In any case, DryShips felt the pinch coming from falling shipping rates. The Baltic Dry Index -- a shipping rate benchmark -- has been extremely volatile over the last year and shares of dry bulk shipping operators are closely correlated to shipping rates, despite the fact that many operators enter into long-term fixed-rate contracts. Why? Ultimately, contracts will have to be renewed and volatile/falling shipping rates are not necessarily easing the anxiety of investors. In other words: Investors are extremely emotional and easily panic about rates even if they are not immediately affecting the earnings prospects of the shipping operator.
Business fundamentals less important than shipping rates and iron ore demand
Much has been said about the relevance of iron ore for the dry bulk shipping industry and a recent interview with George Economou, Chairman & Chief Executive Officer of DryShips highlighted the importance of Chinese iron ore imports for the shipping sector (see interview transcript here). The most relevant section of the interview, in my opinion, is reproduced below:
George Economou: Let's not let short term volatility, which will always exist in the commodity and shipping markets, cloud the longer term fundamentals of the industry, which in our opinion remain unchanged.
The Cape market has temporarily weakened, but we expect a stronger freight market as the result of the factors we discussed. But let's put things in perspective. During the first eight months of 2013 spot Capesize freight rates averaged $8,000 per day. During the last four months of 2013, they averaged $28,000 per day. Year-to-date in 2014 Cape rates averaged $16,000 per day as compared to $6,000 per day during the first quarter of 2013.
With planned mining capacity expansion, industry experts expect that an additional 120 to 140 million tonnes of Australian and Brazilian iron ore cargoes will come to the market this year.
As I mentioned, overall Chinese iron ore demand is expected to continue to grow and an additional boost to demand will come from the trend to replace domestic iron ore with imports. And, lower iron ore prices can actually accelerate this trend.
All this means additional demand for ships, especially Capesize vessels. But a stronger Cape market ultimately lifts the other segments as well. Also, newbuilding deliveries are slowing during this year as well as into 2015 thus tightening the supply demand balance. Even if Chinese demand slows temporarily, as buyers wait for prices to fall further, this does not reverse the longer term trend.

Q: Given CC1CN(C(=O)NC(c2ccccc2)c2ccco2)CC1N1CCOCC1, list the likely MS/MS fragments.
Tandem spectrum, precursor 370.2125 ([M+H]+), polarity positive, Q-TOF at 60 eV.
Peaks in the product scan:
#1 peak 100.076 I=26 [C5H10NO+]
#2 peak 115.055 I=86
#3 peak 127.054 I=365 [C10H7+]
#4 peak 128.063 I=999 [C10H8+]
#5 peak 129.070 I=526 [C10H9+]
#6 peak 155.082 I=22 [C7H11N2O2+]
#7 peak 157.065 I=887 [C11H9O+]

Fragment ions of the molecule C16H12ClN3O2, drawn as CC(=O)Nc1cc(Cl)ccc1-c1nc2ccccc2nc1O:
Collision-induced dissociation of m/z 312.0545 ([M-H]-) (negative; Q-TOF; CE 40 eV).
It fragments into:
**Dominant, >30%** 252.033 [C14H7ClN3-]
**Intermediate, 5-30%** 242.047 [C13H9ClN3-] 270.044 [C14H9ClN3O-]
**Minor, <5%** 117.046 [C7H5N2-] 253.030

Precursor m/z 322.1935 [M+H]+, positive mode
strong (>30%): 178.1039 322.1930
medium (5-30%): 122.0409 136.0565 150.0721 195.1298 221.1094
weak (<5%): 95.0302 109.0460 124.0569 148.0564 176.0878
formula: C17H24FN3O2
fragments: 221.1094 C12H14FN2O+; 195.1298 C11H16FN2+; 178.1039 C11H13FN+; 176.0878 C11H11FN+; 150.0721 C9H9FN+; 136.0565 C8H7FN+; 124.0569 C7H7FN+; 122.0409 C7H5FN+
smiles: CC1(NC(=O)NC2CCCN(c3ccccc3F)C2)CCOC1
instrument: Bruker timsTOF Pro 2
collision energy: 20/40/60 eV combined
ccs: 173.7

The dry bulk market is bound for a recovery in the coming weeks, as the market will be better balanced, said Mr. Michael Bodouroglou, Chairman and CEO of Paragon Shipping, in an interview with Hellenic Shipping News Worldwide. Mr. Bodouroglou attributed the lacklustre performance of the market since the start of the year to a high level of newbuilding deliveries and a slowdown of grain and iron ore trade.
We expect the low iron ore prices to boost imports to China, while we also expect a solid grain trade out of the US, and a continued strong grain trade out of South America as political issues in Argentina get worked out. These two factors, along with a slower delivery schedule for the rest of the year, should cause a very strong fourth quarter, and rates may even start to improve as soon as the summer.
I know what many investors will be saying: The turnaround in the shipping industry has been awaited for so many years, why should the market turn around now? For one thing, if more and more CEOs go on record expecting shipping rates to turn around and benefit from higher projected iron ore exports to China, investors should listen. Secondly, investors cannot reasonably expect analysts to come knocking at their door with a crystal ball and tell them when shipping rates exactly hit the bottom. Investors get paid for taking risk.
I think the price of DryShip's shares will be largely determined by increased iron ore imports in China and a rebound in shipping rates and not by specific earnings releases. DryShips will report first quarter earnings on May 22, 2014 after the markets close. While I do not expect much of a catalyst from DryShips' quarterly results, DryShips is a good bet on improving sentiment in the depressed shipping industry nonetheless. Given that the stock has consolidated approximately 40% since its 52-week High and has been leveling off, contrarian investors could consider a first entry position in the $3 region. Once the extraordinary amount of negative sentiment with regards to shipping companies subsides, DryShips does have a solid chance of becoming a multibagger over a 3-5 year period. Contrarian BUY.
Editor's Note: This article covers a stock trading at less than $1 per share and/or with less than a $100 million market cap. Please be aware of the risks associated with these stocks.